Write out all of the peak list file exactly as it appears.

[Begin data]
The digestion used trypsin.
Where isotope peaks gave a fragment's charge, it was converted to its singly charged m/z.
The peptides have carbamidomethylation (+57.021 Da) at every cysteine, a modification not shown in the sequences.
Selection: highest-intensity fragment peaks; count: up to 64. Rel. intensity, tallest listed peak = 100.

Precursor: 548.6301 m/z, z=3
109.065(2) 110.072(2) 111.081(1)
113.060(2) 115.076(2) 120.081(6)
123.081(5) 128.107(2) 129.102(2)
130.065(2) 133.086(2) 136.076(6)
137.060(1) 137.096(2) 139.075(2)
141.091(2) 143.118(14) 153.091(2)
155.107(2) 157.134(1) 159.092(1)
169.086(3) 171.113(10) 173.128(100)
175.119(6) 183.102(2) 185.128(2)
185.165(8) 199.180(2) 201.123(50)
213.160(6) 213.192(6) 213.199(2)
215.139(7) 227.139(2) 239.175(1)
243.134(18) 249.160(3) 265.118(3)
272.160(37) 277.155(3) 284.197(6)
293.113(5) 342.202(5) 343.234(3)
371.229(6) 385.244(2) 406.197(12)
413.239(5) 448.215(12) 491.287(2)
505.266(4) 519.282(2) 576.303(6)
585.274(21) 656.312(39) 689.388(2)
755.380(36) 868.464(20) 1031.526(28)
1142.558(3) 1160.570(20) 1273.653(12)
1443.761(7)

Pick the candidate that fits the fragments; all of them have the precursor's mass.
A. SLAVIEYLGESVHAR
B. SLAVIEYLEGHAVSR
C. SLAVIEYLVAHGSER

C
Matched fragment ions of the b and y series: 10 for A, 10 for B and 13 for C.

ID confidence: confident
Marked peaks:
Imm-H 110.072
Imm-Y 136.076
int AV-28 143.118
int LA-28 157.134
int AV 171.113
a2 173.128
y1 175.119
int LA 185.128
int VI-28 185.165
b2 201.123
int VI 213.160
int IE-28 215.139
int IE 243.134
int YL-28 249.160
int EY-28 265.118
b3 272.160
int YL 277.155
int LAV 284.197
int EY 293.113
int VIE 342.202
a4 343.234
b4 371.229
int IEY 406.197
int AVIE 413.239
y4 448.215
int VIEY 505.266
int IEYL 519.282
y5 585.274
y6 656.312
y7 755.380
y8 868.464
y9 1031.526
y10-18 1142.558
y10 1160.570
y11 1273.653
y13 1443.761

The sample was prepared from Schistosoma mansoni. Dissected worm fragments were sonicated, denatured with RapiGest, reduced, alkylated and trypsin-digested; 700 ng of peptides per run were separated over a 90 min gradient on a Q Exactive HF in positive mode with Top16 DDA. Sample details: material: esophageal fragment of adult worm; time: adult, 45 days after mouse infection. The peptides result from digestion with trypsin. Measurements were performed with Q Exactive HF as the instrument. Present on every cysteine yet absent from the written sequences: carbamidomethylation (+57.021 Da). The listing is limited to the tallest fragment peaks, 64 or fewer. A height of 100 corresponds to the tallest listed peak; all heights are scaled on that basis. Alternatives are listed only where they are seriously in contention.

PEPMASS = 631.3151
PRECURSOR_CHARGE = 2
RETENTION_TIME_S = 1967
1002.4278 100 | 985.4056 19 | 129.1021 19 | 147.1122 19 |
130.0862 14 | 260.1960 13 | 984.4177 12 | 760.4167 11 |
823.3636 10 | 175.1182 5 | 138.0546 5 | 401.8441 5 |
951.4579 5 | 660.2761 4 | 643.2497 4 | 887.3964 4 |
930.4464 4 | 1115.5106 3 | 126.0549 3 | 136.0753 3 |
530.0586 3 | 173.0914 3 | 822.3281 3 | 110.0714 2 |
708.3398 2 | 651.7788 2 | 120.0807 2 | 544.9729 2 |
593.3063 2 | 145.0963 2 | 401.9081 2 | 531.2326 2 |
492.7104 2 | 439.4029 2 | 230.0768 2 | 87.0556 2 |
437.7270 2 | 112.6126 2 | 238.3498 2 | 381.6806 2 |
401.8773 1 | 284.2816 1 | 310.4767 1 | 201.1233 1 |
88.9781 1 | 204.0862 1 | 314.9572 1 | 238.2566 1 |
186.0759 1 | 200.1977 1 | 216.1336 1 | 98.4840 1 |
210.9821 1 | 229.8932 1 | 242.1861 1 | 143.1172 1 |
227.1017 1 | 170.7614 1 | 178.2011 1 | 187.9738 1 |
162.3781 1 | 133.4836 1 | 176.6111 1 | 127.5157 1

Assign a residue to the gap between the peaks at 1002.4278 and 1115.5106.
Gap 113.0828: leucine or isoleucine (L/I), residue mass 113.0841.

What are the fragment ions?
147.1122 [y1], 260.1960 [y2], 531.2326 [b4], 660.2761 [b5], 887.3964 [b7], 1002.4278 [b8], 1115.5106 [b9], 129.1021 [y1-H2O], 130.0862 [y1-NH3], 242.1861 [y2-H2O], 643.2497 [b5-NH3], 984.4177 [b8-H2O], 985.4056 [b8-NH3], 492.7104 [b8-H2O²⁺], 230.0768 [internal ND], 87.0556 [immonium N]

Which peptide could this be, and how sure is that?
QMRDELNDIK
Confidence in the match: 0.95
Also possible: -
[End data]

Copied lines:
The digestion used trypsin.
Where isotope peaks gave a fragment's charge, it was converted to its singly charged m/z.
The peptides have carbamidomethylation (+57.021 Da) at every cysteine, a modification not shown in the sequences.
Selection: highest-intensity fragment peaks; count: up to 64. Rel. intensity, tallest listed peak = 100.

Precursor: 548.6301 m/z, z=3
109.065(2) 110.072(2) 111.081(1)
113.060(2) 115.076(2) 120.081(6)
123.081(5) 128.107(2) 129.102(2)
130.065(2) 133.086(2) 136.076(6)
137.060(1) 137.096(2) 139.075(2)
141.091(2) 143.118(14) 153.091(2)
155.107(2) 157.134(1) 159.092(1)
169.086(3) 171.113(10) 173.128(100)
175.119(6) 183.102(2) 185.128(2)
185.165(8) 199.180(2) 201.123(50)
213.160(6) 213.192(6) 213.199(2)
215.139(7) 227.139(2) 239.175(1)
243.134(18) 249.160(3) 265.118(3)
272.160(37) 277.155(3) 284.197(6)
293.113(5) 342.202(5) 343.234(3)
371.229(6) 385.244(2) 406.197(12)
413.239(5) 448.215(12) 491.287(2)
505.266(4) 519.282(2) 576.303(6)
585.274(21) 656.312(39) 689.388(2)
755.380(36) 868.464(20) 1031.526(28)
1142.558(3) 1160.570(20) 1273.653(12)
1443.761(7)

Pick the candidate that fits the fragments; all of them have the precursor's mass.
A. SLAVIEYLGESVHAR
B. SLAVIEYLEGHAVSR
C. SLAVIEYLVAHGSER

C
Matched fragment ions of the b and y series: 10 for A, 10 for B and 13 for C.

ID confidence: confident
Marked peaks:
Imm-H 110.072
Imm-Y 136.076
int AV-28 143.118
int LA-28 157.134
int AV 171.113
a2 173.128
y1 175.119
int LA 185.128
int VI-28 185.165
b2 201.123
int VI 213.160
int IE-28 215.139
int IE 243.134
int YL-28 249.160
int EY-28 265.118
b3 272.160
int YL 277.155
int LAV 284.197
int EY 293.113
int VIE 342.202
a4 343.234
b4 371.229
int IEY 406.197
int AVIE 413.239
y4 448.215
int VIEY 505.266
int IEYL 519.282
y5 585.274
y6 656.312
y7 755.380
y8 868.464
y9 1031.526
y10-18 1142.558
y10 1160.570
y11 1273.653
y13 1443.761

The sample was prepared from Schistosoma mansoni. Dissected worm fragments were sonicated, denatured with RapiGest, reduced, alkylated and trypsin-digested; 700 ng of peptides per run were separated over a 90 min gradient on a Q Exactive HF in positive mode with Top16 DDA. Sample details: material: esophageal fragment of adult worm; time: adult, 45 days after mouse infection. The peptides result from digestion with trypsin. Measurements were performed with Q Exactive HF as the instrument. Present on every cysteine yet absent from the written sequences: carbamidomethylation (+57.021 Da). The listing is limited to the tallest fragment peaks, 64 or fewer. A height of 100 corresponds to the tallest listed peak; all heights are scaled on that basis. Alternatives are listed only where they are seriously in contention.

PEPMASS = 631.3151
PRECURSOR_CHARGE = 2
RETENTION_TIME_S = 1967
1002.4278 100 | 985.4056 19 | 129.1021 19 | 147.1122 19 |
130.0862 14 | 260.1960 13 | 984.4177 12 | 760.4167 11 |
823.3636 10 | 175.1182 5 | 138.0546 5 | 401.8441 5 |
951.4579 5 | 660.2761 4 | 643.2497 4 | 887.3964 4 |
930.4464 4 | 1115.5106 3 | 126.0549 3 | 136.0753 3 |
530.0586 3 | 173.0914 3 | 822.3281 3 | 110.0714 2 |
708.3398 2 | 651.7788 2 | 120.0807 2 | 544.9729 2 |
593.3063 2 | 145.0963 2 | 401.9081 2 | 531.2326 2 |
492.7104 2 | 439.4029 2 | 230.0768 2 | 87.0556 2 |
437.7270 2 | 112.6126 2 | 238.3498 2 | 381.6806 2 |
401.8773 1 | 284.2816 1 | 310.4767 1 | 201.1233 1 |
88.9781 1 | 204.0862 1 | 314.9572 1 | 238.2566 1 |
186.0759 1 | 200.1977 1 | 216.1336 1 | 98.4840 1 |
210.9821 1 | 229.8932 1 | 242.1861 1 | 143.1172 1 |
227.1017 1 | 170.7614 1 | 178.2011 1 | 187.9738 1 |
162.3781 1 | 133.4836 1 | 176.6111 1 | 127.5157 1

Assign a residue to the gap between the peaks at 1002.4278 and 1115.5106.
Gap 113.0828: leucine or isoleucine (L/I), residue mass 113.0841.

What are the fragment ions?
147.1122 [y1], 260.1960 [y2], 531.2326 [b4], 660.2761 [b5], 887.3964 [b7], 1002.4278 [b8], 1115.5106 [b9], 129.1021 [y1-H2O], 130.0862 [y1-NH3], 242.1861 [y2-H2O], 643.2497 [b5-NH3], 984.4177 [b8-H2O], 985.4056 [b8-NH3], 492.7104 [b8-H2O²⁺], 230.0768 [internal ND], 87.0556 [immonium N]

Which peptide could this be, and how sure is that?
QMRDELNDIK
Confidence in the match: 0.95
Also possible: -